No, most consumers buy or sell used items to save or make money, found a cross-border study by Cross-Border Commerce Europe. The desire to get such a circular economy going was secondary. Either way, the so-called re-commerce has been flourishing recently. According to the study, marketplaces for well-preserved or remanufactured consumer goods are growing 20 times faster than the entire retail trade, including providers such as eBay classifieds, Momox, Rebuy and Vinted.
Are free returns now under scrutiny?
Yes, because they are according to that Cologne trade research institute EHI a “profit destroyer”. In addition, Germany holds a sad record here. In hardly any other country are so many packages returned. Also, returns are free with many more online retailers here than in the rest of the EU. However, due to higher cost pressure, more retailers are now starting to either demand a minimum order amount for “free” delivery or to price returns, for example well-known brands such as H&M, Zara or Uniqlo. However, the online market leaders in Germany, Amazon, Otto and Zalando, reject a general return fee. In return, they are increasing the fees for sellers on their marketplaces.
If online is weakening, will the brick-and-mortars benefit?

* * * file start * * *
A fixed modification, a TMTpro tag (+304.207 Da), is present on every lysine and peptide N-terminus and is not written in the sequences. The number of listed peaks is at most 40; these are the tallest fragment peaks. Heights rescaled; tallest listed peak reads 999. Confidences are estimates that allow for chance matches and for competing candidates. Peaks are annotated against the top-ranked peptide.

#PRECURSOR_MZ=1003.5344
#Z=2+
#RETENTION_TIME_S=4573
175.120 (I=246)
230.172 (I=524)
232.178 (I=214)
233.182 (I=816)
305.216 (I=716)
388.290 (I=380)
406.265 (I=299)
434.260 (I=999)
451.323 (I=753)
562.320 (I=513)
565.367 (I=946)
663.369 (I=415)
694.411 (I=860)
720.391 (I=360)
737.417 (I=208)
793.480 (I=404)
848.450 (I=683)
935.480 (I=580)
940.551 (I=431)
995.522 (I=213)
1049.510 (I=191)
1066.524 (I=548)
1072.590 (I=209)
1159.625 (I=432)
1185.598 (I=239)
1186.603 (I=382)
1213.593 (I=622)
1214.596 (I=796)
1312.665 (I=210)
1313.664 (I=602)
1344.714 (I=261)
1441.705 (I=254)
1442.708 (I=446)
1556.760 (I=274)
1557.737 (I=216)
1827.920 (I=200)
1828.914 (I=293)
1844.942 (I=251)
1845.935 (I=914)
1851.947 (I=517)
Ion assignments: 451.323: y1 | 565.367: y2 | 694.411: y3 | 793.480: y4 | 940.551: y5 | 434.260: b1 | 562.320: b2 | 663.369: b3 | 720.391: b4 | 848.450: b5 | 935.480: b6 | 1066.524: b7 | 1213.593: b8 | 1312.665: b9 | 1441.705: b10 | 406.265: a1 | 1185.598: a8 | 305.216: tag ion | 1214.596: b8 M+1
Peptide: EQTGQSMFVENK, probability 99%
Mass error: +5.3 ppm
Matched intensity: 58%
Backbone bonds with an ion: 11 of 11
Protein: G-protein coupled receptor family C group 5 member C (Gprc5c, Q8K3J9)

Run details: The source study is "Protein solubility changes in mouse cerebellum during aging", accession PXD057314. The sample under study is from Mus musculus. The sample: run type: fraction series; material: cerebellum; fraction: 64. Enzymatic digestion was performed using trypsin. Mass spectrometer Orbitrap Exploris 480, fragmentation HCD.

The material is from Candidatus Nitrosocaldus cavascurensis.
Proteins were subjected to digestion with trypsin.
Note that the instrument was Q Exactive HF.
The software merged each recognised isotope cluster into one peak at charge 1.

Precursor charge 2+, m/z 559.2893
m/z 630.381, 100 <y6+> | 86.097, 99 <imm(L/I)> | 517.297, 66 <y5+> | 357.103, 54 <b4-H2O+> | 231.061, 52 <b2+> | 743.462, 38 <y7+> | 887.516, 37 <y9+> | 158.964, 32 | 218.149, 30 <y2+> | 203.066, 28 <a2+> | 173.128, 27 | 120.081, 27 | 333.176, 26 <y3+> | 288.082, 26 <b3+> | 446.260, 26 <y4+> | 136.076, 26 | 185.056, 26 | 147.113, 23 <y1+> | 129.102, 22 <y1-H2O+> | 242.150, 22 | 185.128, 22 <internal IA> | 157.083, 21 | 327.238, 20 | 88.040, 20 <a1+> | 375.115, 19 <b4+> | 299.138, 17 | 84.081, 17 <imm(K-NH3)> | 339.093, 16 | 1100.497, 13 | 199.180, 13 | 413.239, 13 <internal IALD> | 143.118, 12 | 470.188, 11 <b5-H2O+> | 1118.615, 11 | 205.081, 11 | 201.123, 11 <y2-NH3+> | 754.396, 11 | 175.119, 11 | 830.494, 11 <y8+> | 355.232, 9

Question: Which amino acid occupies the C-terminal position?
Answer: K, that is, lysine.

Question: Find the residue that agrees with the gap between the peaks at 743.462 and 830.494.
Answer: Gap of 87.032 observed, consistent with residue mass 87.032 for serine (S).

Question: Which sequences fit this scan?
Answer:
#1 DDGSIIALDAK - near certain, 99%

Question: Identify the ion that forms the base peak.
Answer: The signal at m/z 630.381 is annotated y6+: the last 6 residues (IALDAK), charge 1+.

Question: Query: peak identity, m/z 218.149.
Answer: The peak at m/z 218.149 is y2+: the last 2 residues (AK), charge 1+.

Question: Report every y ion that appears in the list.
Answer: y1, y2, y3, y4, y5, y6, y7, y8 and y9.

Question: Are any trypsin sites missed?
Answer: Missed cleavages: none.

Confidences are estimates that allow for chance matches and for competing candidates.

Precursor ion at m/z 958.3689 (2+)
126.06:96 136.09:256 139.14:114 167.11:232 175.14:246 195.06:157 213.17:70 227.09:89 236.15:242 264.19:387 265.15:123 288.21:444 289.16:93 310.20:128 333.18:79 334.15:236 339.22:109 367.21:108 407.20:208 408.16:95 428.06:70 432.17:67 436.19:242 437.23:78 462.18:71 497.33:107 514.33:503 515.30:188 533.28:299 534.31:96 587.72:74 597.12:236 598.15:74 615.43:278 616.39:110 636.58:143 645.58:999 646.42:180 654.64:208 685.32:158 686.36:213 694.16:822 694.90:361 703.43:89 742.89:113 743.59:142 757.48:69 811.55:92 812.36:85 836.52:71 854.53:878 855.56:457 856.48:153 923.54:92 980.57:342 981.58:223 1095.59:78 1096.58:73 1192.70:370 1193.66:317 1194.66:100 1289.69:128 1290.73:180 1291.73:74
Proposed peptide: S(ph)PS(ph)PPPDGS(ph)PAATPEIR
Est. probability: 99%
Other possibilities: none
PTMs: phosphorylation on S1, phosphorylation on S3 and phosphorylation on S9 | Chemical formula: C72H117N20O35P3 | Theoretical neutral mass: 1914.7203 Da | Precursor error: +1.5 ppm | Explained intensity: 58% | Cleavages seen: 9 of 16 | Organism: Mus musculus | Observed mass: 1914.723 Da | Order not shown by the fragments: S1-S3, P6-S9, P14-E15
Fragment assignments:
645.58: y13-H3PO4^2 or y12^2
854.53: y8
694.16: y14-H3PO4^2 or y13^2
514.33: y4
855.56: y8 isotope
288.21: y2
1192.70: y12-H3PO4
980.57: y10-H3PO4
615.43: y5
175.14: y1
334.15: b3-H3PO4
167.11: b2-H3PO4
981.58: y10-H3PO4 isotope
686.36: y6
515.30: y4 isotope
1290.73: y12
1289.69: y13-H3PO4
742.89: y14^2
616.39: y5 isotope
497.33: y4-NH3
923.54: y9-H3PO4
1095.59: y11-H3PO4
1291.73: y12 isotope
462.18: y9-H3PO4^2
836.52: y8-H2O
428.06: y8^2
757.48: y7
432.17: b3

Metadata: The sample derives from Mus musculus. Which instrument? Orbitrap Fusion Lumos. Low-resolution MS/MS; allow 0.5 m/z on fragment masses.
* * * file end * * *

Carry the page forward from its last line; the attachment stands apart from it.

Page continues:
Not really. According to preliminary figures from the German Retail Association, the retail market as a whole is doing slightly better than pure online trading: the association expects a nominal increase in sales of 7.5 percent to 633.4 billion euros in 2022 and a real, inflation-adjusted decline of 0.1 percent . But there are huge differences between food and clothing. “Stationary retailers are coming back,” says a BEVH spokesman, “but not so much at the expense of pure online retailers, but rather at the expense of their own online sales, which they used to keep themselves alive in the first few years of Corona.” It was more like this: In online retail, sales remained well above the pre-pandemic level, while stationary retail was finding it difficult to build on the old sales again. “If people think carefully about every purchase, the Internet is the channel of choice because of the high degree of comparability of offers and prices.” E-commerce expert Alexander Graf also says: “The fundamental shift from offline to online is ongoing. The current dry spell will make e-commerce even stronger in the medium term.” Because companies are being forced to become more efficient, down to smaller and less packaging. “The stationary trade, on the other hand, has long since exhausted its optimization possibilities.”
What does this mean for the economy as a whole?
Consumer sentiment is improving, inflation is falling and the economic outlook is improving. The HDE’s “mood barometer” nevertheless remains at a low level. The uncertainties remain, mainly because of the Ukraine war. The willingness to make larger purchases, such as cars and furniture, is not yet apparent. the market researcher at GfK therefore estimate that “private consumption will not be able to make a positive contribution to overall economic development this year. One of the reasons for this is the persistently high inflation, which is leading to falling real disposable income in households, which is dampening private consumption. The BEVH expects nevertheless an increase in sales of almost five percent to 94.7 billion euros – a value below that of 2021.